we can re-instate Hilbert’s program, finish the Principia, and happily have
the perfect mathematical system, with J. A. Perez as the most brilliant
mathematician of all time.
Except for the minor problem that he’s completely wrong.
What he does is interesting, in a brain-dead sort of way. He basically
tries to find a problem with the basic proof technique used by both Cantor and
Gödel. Of course, proof by contradiction is an old, well-respected proof
system. You can’t just say that all proofs by contradiction are wrong.
There are lots of really good proofs that are done by contradiction. But
Cantor and Gödel are obviously wrong, and yet both proofs look
bulletproof – so there’s got to be something wrong with how they used
proofs by contradiction.
What he homed in on is what he calls internal contradiction versus
He claim that the classical uses of proof by contradiction are what he
calls external contradiction. In proof by external contradiction, you start
with a statement P, which you want to prove is true. So you assume that it’s
false, and then you use that to derive a contradiction. So you assume not-P,
and then use that to derive a proof of some other statement, R, which
is known to be false. So by the process of proof from not-P, you’ve derived
the contradiction R∧¬R. By simple logic, that means that not-P
allowed you to prove a false statement, which in turn means that not-P is
false, and that means that P is true. Presto, you’ve got your proof.
In contrast, Cantor and Gödel are what he calls proof by
internal contradiction. He claims that in these proofs, you start
with the statement you want to prove – P. Then you negate P; and by using
not-P, you can derive a proof that P is true. So not-P is used to derive P.
Instead of ¬P deriving R∧¬R, ¬P is used to derive
It’s an interesting distinction in its way – it’s fundamentally a
difference between a proof built on self-reference, and one that isn’t.
Self-reference is the source of many problems – the fundamental paradoxical
statements that have plagued modern math are all built on self reference:
Cantor’s naive set theory was shown inconsistent by the use of a
self-referential object: the set of all sets that do not contain themselves;
Gödel’s proof is build around the self referential statement “There is no
proof that this statement is true”.
But there’s no logical flaw with a proof that has a self-referential
aspect. Or is there? Perez claims that there is.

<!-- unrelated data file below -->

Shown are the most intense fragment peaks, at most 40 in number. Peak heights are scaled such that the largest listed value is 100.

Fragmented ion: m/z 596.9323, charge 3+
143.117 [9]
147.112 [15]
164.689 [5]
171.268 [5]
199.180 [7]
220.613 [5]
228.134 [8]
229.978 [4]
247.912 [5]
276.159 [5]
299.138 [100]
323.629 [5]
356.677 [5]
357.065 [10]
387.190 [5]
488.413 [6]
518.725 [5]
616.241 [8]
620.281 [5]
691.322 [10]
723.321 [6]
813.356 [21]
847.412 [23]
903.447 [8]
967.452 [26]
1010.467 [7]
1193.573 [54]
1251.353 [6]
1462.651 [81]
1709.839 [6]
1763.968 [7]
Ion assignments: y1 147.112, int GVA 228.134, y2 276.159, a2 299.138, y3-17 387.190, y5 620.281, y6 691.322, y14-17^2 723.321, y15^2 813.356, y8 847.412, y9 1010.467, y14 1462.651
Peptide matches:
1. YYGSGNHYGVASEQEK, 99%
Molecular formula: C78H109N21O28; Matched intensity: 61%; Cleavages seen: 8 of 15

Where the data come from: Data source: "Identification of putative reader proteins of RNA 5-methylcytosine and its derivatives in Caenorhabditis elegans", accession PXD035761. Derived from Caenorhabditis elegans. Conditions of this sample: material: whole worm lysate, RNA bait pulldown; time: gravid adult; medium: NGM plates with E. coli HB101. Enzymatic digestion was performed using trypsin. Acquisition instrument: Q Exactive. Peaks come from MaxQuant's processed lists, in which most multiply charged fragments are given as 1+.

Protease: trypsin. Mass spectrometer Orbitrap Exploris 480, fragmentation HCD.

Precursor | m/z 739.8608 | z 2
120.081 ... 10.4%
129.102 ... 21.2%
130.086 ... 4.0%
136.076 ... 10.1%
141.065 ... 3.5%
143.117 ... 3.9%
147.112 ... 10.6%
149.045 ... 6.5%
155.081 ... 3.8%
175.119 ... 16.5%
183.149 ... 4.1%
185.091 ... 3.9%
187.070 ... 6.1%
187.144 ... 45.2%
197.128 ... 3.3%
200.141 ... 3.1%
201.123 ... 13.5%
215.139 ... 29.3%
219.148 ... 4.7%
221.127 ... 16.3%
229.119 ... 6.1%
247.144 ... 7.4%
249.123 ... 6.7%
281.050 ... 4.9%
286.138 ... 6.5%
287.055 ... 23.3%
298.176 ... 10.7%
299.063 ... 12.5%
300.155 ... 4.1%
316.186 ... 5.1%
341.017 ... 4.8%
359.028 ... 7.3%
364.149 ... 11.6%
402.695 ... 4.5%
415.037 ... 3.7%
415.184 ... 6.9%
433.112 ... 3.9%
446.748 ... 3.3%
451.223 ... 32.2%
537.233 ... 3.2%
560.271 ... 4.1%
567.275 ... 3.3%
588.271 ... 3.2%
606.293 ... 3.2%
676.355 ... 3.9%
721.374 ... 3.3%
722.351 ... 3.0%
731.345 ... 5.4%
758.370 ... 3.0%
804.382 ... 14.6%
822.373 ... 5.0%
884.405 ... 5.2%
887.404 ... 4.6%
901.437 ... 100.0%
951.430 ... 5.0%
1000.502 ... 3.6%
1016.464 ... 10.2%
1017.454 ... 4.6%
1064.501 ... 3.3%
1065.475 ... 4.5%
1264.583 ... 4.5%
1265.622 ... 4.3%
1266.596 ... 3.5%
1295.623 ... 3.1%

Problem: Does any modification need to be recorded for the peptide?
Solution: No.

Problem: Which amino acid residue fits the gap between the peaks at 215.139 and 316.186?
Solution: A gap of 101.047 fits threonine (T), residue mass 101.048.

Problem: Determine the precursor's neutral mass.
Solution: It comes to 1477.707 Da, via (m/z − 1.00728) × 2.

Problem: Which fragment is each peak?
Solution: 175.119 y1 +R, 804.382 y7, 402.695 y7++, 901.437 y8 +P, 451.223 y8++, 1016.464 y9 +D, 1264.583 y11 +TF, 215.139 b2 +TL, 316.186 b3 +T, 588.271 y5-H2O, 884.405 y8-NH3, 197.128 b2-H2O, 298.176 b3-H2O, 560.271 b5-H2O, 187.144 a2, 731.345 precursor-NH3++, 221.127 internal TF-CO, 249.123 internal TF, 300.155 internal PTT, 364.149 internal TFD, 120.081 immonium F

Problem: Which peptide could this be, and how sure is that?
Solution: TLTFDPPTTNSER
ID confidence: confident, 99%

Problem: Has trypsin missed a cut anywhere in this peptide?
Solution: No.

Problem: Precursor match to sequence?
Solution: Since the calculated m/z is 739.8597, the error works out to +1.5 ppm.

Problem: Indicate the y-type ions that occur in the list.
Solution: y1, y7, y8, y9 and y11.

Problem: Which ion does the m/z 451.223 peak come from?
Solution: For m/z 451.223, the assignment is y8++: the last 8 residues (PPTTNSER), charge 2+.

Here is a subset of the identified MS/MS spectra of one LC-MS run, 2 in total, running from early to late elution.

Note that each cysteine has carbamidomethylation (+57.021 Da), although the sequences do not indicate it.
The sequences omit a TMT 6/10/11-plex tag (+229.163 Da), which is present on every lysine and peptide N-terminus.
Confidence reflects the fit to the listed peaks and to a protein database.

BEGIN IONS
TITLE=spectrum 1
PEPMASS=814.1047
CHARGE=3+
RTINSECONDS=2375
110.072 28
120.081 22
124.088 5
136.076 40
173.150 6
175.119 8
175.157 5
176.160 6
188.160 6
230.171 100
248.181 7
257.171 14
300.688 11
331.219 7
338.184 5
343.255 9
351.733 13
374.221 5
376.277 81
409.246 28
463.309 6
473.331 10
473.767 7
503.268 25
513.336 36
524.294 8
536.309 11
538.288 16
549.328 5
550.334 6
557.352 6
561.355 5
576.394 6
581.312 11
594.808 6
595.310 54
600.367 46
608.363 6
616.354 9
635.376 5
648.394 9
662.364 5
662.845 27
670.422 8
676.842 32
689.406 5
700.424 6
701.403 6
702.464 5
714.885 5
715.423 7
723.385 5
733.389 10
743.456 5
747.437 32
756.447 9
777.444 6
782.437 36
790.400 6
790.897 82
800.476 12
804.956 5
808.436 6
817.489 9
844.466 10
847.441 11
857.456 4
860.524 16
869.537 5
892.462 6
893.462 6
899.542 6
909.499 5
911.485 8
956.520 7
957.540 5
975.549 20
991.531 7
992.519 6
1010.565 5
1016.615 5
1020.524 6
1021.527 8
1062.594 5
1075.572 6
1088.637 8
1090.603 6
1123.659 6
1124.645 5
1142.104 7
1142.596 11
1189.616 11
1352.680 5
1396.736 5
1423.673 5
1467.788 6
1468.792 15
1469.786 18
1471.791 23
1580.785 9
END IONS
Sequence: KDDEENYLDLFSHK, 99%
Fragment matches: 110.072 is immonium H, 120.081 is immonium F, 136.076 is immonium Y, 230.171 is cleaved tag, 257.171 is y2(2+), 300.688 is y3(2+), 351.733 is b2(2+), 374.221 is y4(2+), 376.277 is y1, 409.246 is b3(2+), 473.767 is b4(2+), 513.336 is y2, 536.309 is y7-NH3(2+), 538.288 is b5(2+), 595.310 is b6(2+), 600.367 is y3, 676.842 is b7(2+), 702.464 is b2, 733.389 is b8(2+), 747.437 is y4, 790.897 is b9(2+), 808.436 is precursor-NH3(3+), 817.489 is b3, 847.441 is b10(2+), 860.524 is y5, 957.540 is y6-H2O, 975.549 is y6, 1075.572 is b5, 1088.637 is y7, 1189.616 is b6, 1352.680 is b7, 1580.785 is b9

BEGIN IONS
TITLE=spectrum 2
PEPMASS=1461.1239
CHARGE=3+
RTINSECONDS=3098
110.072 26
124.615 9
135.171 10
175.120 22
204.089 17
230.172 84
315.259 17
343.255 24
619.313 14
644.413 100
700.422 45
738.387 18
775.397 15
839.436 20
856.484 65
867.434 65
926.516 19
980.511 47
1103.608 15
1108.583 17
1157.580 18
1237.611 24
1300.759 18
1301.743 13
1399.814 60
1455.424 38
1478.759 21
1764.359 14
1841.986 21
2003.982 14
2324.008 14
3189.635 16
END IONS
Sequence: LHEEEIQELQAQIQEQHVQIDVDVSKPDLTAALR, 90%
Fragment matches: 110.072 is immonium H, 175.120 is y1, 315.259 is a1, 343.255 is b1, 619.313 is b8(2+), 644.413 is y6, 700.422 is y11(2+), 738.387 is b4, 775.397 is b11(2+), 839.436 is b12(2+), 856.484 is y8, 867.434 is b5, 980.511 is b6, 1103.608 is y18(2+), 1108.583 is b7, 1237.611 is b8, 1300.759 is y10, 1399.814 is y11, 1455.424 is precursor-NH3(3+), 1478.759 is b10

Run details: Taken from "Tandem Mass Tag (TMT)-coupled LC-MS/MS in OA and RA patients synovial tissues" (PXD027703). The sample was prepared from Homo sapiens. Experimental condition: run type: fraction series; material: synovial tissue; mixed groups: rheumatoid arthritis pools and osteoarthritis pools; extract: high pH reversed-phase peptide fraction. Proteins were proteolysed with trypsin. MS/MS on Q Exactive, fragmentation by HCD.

Let’s start with his version of a proof by external contradiction. He says
that every proof is, essentially, a sequence of statements, Q1,
Q2, …, Qn, where each statement Qi+1 is an
implication of Qn. So you can state a proof as Q1 ⇒
Q2 ⇒ … ⇒ Qn, where Qn is the
conclusion. In this formulation, Q1 is the statement ¬P – that
is, the negation of the statement you want to prove; and
Qn is the statement R∧¬R, where R is some statement that is
neither P nor ¬P. (That last line is, according to Perez, very important.
He repeats it several times in different ways.) So the entire proof can be
reduced to ¬P⇒(R∧¬R).
In a proof by internal contradiction, you’ve got the same basic
setup, except that you start with ¬P, and you end up with
¬P⇒(¬P∧P). That is, the final contradiction that breaks the
proof contains the initial false assumption.
According to Perez, that’s potentially a problem. It isn’t necessarily
a problem, but it might be. See, if you can reason backwards from the
contradiction to cast doubt on any of the earlier statements, then according
to him, the proof will fail.
This is where things start to get a bit goofy. Suppose that in your basic
proof schema, all of the implications were not just implications, but logical
equivalences. That is, your proof schema for the proof by internal
contradiction was: (¬P)⇔Q2⇔…⇔Qn-1⇔(¬P∧P).
Then you’ve got a known-falsehood at the end – and you can also use that
backwards. So (¬P∧P) ⇔ Qn-1. And, in fact, (¬P∧P)
imply each any every one of the Qi. So the invalid conclusion
implies each of the statements in the proof – which means, according
to Perez, that the truth of every statement is thrown into question; in fact,
the proof by internal contradiction contains an implicit disproof of every true
statement used in the proof. Since the entire proof technique is doing something